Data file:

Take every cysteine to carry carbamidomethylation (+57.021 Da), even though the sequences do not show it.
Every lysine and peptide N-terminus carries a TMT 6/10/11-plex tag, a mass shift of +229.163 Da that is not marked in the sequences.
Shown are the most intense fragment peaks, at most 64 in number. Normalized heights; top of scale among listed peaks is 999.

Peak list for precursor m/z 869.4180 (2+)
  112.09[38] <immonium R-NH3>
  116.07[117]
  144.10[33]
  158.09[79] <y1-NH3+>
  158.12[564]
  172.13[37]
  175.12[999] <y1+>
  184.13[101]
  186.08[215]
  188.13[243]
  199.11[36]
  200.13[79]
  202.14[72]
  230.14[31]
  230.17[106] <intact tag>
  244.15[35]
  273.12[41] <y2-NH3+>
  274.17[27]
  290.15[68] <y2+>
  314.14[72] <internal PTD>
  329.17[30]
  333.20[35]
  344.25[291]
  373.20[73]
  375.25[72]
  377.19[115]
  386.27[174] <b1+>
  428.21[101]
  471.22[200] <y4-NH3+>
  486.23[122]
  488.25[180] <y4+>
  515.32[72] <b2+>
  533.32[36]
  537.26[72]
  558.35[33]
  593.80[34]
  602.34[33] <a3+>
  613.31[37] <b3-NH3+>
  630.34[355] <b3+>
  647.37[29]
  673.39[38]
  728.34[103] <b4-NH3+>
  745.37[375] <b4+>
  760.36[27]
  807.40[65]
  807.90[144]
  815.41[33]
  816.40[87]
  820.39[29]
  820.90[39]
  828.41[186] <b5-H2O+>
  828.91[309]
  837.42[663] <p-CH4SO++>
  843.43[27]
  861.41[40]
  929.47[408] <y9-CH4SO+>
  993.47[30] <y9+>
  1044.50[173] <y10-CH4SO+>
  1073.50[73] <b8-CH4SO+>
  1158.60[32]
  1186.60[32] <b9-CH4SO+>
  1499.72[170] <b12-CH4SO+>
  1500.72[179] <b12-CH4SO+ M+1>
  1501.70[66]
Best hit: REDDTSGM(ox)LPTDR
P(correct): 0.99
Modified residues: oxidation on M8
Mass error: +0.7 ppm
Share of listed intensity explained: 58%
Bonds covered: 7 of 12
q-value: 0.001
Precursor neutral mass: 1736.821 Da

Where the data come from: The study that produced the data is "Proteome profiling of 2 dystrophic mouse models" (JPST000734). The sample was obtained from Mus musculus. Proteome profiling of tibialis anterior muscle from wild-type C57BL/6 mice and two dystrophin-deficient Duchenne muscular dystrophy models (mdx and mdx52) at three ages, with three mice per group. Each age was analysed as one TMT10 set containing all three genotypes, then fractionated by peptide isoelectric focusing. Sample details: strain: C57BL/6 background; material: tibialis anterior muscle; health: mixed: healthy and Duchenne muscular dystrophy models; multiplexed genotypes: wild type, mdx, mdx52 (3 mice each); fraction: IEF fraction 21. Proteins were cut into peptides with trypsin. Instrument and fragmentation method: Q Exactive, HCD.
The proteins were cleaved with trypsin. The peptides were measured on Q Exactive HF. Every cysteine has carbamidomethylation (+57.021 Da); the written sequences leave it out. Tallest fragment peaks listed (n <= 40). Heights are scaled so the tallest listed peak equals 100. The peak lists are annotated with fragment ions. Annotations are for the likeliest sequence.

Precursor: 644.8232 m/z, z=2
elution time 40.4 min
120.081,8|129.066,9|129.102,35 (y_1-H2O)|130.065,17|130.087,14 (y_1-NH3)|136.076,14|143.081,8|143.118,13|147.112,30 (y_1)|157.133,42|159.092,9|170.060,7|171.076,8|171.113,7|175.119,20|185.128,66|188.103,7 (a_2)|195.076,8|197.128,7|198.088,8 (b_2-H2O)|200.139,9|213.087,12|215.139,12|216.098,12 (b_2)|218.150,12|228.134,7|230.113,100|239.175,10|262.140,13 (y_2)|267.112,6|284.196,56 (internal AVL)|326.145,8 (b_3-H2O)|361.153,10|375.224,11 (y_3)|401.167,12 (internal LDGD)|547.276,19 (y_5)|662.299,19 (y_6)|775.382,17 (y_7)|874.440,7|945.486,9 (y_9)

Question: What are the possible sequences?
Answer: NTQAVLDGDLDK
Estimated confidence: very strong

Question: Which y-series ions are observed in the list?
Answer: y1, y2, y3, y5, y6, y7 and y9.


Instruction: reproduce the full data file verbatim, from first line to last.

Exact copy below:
Take every cysteine to carry carbamidomethylation (+57.021 Da), even though the sequences do not show it.
Every lysine and peptide N-terminus carries a TMT 6/10/11-plex tag, a mass shift of +229.163 Da that is not marked in the sequences.
Shown are the most intense fragment peaks, at most 64 in number. Normalized heights; top of scale among listed peaks is 999.

Peak list for precursor m/z 869.4180 (2+)
  112.09[38] <immonium R-NH3>
  116.07[117]
  144.10[33]
  158.09[79] <y1-NH3+>
  158.12[564]
  172.13[37]
  175.12[999] <y1+>
  184.13[101]
  186.08[215]
  188.13[243]
  199.11[36]
  200.13[79]
  202.14[72]
  230.14[31]
  230.17[106] <intact tag>
  244.15[35]
  273.12[41] <y2-NH3+>
  274.17[27]
  290.15[68] <y2+>
  314.14[72] <internal PTD>
  329.17[30]
  333.20[35]
  344.25[291]
  373.20[73]
  375.25[72]
  377.19[115]
  386.27[174] <b1+>
  428.21[101]
  471.22[200] <y4-NH3+>
  486.23[122]
  488.25[180] <y4+>
  515.32[72] <b2+>
  533.32[36]
  537.26[72]
  558.35[33]
  593.80[34]
  602.34[33] <a3+>
  613.31[37] <b3-NH3+>
  630.34[355] <b3+>
  647.37[29]
  673.39[38]
  728.34[103] <b4-NH3+>
  745.37[375] <b4+>
  760.36[27]
  807.40[65]
  807.90[144]
  815.41[33]
  816.40[87]
  820.39[29]
  820.90[39]
  828.41[186] <b5-H2O+>
  828.91[309]
  837.42[663] <p-CH4SO++>
  843.43[27]
  861.41[40]
  929.47[408] <y9-CH4SO+>
  993.47[30] <y9+>
  1044.50[173] <y10-CH4SO+>
  1073.50[73] <b8-CH4SO+>
  1158.60[32]
  1186.60[32] <b9-CH4SO+>
  1499.72[170] <b12-CH4SO+>
  1500.72[179] <b12-CH4SO+ M+1>
  1501.70[66]
Best hit: REDDTSGM(ox)LPTDR
P(correct): 0.99
Modified residues: oxidation on M8
Mass error: +0.7 ppm
Share of listed intensity explained: 58%
Bonds covered: 7 of 12
q-value: 0.001
Precursor neutral mass: 1736.821 Da

Where the data come from: The study that produced the data is "Proteome profiling of 2 dystrophic mouse models" (JPST000734). The sample was obtained from Mus musculus. Proteome profiling of tibialis anterior muscle from wild-type C57BL/6 mice and two dystrophin-deficient Duchenne muscular dystrophy models (mdx and mdx52) at three ages, with three mice per group. Each age was analysed as one TMT10 set containing all three genotypes, then fractionated by peptide isoelectric focusing. Sample details: strain: C57BL/6 background; material: tibialis anterior muscle; health: mixed: healthy and Duchenne muscular dystrophy models; multiplexed genotypes: wild type, mdx, mdx52 (3 mice each); fraction: IEF fraction 21. Proteins were cut into peptides with trypsin. Instrument and fragmentation method: Q Exactive, HCD.
The proteins were cleaved with trypsin. The peptides were measured on Q Exactive HF. Every cysteine has carbamidomethylation (+57.021 Da); the written sequences leave it out. Tallest fragment peaks listed (n <= 40). Heights are scaled so the tallest listed peak equals 100. The peak lists are annotated with fragment ions. Annotations are for the likeliest sequence.

Precursor: 644.8232 m/z, z=2
elution time 40.4 min
120.081,8|129.066,9|129.102,35 (y_1-H2O)|130.065,17|130.087,14 (y_1-NH3)|136.076,14|143.081,8|143.118,13|147.112,30 (y_1)|157.133,42|159.092,9|170.060,7|171.076,8|171.113,7|175.119,20|185.128,66|188.103,7 (a_2)|195.076,8|197.128,7|198.088,8 (b_2-H2O)|200.139,9|213.087,12|215.139,12|216.098,12 (b_2)|218.150,12|228.134,7|230.113,100|239.175,10|262.140,13 (y_2)|267.112,6|284.196,56 (internal AVL)|326.145,8 (b_3-H2O)|361.153,10|375.224,11 (y_3)|401.167,12 (internal LDGD)|547.276,19 (y_5)|662.299,19 (y_6)|775.382,17 (y_7)|874.440,7|945.486,9 (y_9)

Question: What are the possible sequences?
Answer: NTQAVLDGDLDK
Estimated confidence: very strong

Question: Which y-series ions are observed in the list?
Answer: y1, y2, y3, y5, y6, y7 and y9.